he needs to fix anything, though he rarely has to fix them.”Our shaper/surfer relationship is a very close one for sure,” says Luke. “Whenever he is shaping a board or is done with one he likes to have me come over to look at it and tell him if I like the shape or not. I think that helps him a lot because he can have another surfer looking at it and telling him if
Neil has embraced the reactions he gets from surfers who try his boards. “Whether it’s what the board did well for the rider or what it didn’t do well,” says Neil, “it allows you to take that criticism and apply it to shaping so the boards just get better and better. Riding my own boards has helped me gain a good understanding of how a board works and what makes it perform well in the water too. All feedback is good feedback.”
As I walked out of the garage, leaving the radiating warmth of the shop lights and entering back into the dreary November dusk, I asked Neil what keeps him shaping surfboards when he could be making more money waiting tables.
“It’s a pretty simple concept, I have a lot more fun shaping boards and expanding the Tora brand then I would ever have at a 9-5 or waiting tables.”
You can’t argue with passion.
For years people have been telling me I should move to Colorado in order to ski, ride and climb the big mountains or to move to California to surf big waves. I always have the same reply: no need, we have it all here. New England is not known for big surf, outside of hurricane season or deep powder or miles of class 4 rapids, but we do have everything right in our own backyard if you know where to look.
I make my living teaching people about the outdoors and exposing them to some of the amazing resources we have right here in New England.
One of my favorite things to do is to take a person who has lived in the area their entire life in this area and show them local “treasures” that they had no idea were right here. Treasures like kayaking to the Boston Harbor Islands to rock climb, stand-up paddling in the marshes of Cape Cod, white-water paddling on the Charles River or ice climbing in Worcester, MA.
There are not too many places where you can skin-in for fresh tracks at first light and then drive to the beach for a sun-set surf session all in the same day… but you can do it right here in our own back-yard of New England.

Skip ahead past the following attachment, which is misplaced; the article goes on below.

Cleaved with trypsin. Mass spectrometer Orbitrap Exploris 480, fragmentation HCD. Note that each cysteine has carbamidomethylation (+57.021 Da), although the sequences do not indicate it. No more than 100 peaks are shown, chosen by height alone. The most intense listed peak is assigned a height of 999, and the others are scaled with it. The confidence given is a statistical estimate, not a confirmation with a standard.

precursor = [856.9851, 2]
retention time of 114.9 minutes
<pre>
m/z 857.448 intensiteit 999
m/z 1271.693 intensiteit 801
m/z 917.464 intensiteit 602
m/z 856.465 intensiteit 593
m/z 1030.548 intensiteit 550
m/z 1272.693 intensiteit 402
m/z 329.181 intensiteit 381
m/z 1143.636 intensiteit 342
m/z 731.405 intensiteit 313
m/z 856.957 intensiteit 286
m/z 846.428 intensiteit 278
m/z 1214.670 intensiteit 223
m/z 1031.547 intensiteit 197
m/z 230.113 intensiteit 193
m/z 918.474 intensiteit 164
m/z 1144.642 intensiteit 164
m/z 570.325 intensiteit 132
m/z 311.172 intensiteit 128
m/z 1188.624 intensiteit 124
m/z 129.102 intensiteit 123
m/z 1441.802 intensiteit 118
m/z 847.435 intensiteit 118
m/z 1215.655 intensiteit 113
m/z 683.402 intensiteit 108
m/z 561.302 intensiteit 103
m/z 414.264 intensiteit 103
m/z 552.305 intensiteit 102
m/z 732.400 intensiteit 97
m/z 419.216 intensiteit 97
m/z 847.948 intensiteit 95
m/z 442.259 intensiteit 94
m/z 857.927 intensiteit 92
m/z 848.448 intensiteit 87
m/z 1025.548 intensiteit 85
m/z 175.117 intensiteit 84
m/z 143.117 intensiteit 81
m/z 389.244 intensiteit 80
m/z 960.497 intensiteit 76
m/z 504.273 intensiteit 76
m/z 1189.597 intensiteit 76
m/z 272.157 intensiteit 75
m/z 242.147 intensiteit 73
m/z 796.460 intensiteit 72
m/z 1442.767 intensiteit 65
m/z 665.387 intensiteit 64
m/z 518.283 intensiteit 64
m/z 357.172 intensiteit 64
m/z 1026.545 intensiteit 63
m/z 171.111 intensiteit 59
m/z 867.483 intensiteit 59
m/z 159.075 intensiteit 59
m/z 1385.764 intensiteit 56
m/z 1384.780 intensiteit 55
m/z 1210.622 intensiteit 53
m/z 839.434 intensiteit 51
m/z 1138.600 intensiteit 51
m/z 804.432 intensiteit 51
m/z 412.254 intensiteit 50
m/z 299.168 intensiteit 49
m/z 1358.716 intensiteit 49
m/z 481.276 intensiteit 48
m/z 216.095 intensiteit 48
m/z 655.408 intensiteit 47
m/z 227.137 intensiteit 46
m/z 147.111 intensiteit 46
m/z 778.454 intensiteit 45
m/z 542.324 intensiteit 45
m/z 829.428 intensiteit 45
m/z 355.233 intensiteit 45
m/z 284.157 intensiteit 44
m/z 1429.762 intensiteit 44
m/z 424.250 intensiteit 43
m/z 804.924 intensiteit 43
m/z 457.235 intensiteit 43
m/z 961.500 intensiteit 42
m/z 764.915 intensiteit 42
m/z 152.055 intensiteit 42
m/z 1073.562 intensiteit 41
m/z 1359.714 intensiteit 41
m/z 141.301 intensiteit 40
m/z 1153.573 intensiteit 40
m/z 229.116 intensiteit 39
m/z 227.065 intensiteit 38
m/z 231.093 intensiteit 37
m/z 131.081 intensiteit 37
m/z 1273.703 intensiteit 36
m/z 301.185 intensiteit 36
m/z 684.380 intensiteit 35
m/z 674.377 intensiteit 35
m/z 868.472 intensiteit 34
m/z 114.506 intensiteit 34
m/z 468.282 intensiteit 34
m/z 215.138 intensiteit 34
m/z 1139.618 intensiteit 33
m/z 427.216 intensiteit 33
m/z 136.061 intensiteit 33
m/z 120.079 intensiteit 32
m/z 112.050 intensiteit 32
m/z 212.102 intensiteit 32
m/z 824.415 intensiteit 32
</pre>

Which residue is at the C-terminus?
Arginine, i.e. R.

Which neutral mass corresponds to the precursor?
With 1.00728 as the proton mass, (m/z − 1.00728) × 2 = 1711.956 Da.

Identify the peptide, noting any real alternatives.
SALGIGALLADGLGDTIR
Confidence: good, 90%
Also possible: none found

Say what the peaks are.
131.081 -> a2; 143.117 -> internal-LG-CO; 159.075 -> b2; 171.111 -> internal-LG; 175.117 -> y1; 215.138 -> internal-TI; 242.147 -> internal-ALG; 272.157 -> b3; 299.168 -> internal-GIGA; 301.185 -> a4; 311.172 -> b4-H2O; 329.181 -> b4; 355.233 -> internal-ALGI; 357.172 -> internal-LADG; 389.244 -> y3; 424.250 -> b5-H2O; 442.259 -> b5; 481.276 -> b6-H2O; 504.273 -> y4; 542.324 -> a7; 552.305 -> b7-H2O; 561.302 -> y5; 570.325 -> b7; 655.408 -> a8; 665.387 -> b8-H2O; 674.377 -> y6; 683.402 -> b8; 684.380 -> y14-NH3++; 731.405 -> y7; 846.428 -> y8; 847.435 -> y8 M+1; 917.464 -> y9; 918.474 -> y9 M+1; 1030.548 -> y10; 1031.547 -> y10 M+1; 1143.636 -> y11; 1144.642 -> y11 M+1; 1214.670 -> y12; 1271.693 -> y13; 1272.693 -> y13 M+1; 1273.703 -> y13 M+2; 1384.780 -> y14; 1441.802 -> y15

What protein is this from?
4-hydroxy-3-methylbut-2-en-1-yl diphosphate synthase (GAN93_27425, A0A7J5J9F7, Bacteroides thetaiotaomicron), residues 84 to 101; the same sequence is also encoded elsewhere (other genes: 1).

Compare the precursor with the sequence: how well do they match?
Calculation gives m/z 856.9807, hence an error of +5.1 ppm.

- Born and raised in Worcester, MA and spent summers on the Cape.
- Works full time in the outdoor industry in all forms.
- Over 14 years of professional certified guide and instructor qualifications.
- Surfing (traditional, sup, kayak)
- Kayaking (sea, white water, surf)
- Stand up paddling (surf, race, river)
- Fly fishing
- Back-country snowboarding
- Ice climbing
- Telemark skiing
- Snow kiting.
Motto: "Always learning always teaching."
by Mike Marks
Kevin Cunnigham turns beached flotsam into performing works of art. He's featured in the new film, One Beach, premiering Tuesday, September 20th.
More than anything else, Kevin Cunningham wants you to know that he shapes performance surfboards. Once you've got that fact in your mind he'll be pleased to inform you that, beyond performance, the materials he uses in his boards are as environmentally friendly as possible. The foam cores are recycled EPS, the rails are made from fast growing paulownia trees and the top and bottom wooden skins come from poplars. Shaping green surfboards puts Kevin in the forefront of a quietly growing movement to make the reality of surfing as eco-friendly as its image. But what really sets Kevin apart is his passion for beach trash.
Kevin likes to walk along beaches and pick up marine debris from the wrack line to reuse in his products. He especially likes tangled fishing lines, old nets and frayed ropes - he can weave those elements together to make something akin to fiberglass cloth. Casting this former flotsam in clear epoxy resin he creates surfboard fins that are one of a kind functional works of art. The results are beautiful and carry a message.
Kevin explains, "My goal is to raise awareness and show people that even though this is trash washing up on the shore, we can put a positive spin on it. People will think a little more and maybe they won't throw as much trash into the ocean."
Kevin works his surfboard alchemy through Spirare Surfboards in Providence RI. The name "spirare" comes from the root latin word for spirt, the breath of life. His passion for giving pieces of beach trash fresh life as things of beauty is now being recognized in the new film One Beach. Presented by Barefoot Wine, directed by renowned surf filmmaker Jason Baffa and produced by Farm League, One Beach tells the personal stories of people who are using creativity and innovation to help keep the world’s beaches “barefoot friendly:”
• Richard + Judith Lang (California): Collect plastic from their local beach to create large sculptures, installations, photo tableaus and jewelry
• Kevin Cunningham (Rhode Island): RISD graduate who builds surf boards from beach trash
• Barbara de Vries (Bahamas): Fashion designer who makes jewelry and fashion t-shirts from found beach plastic • Tim Silverwood (Australia): Environmentalist who founded non-profit Take 3, focused on beach health and taking the time to pick up litter
• Jim Moriarty (California): Avid surfer and CEO of Surfrider Foundation, a non-profit dedicated to the preservation and enjoyment of the world’s oceans, waves and beaches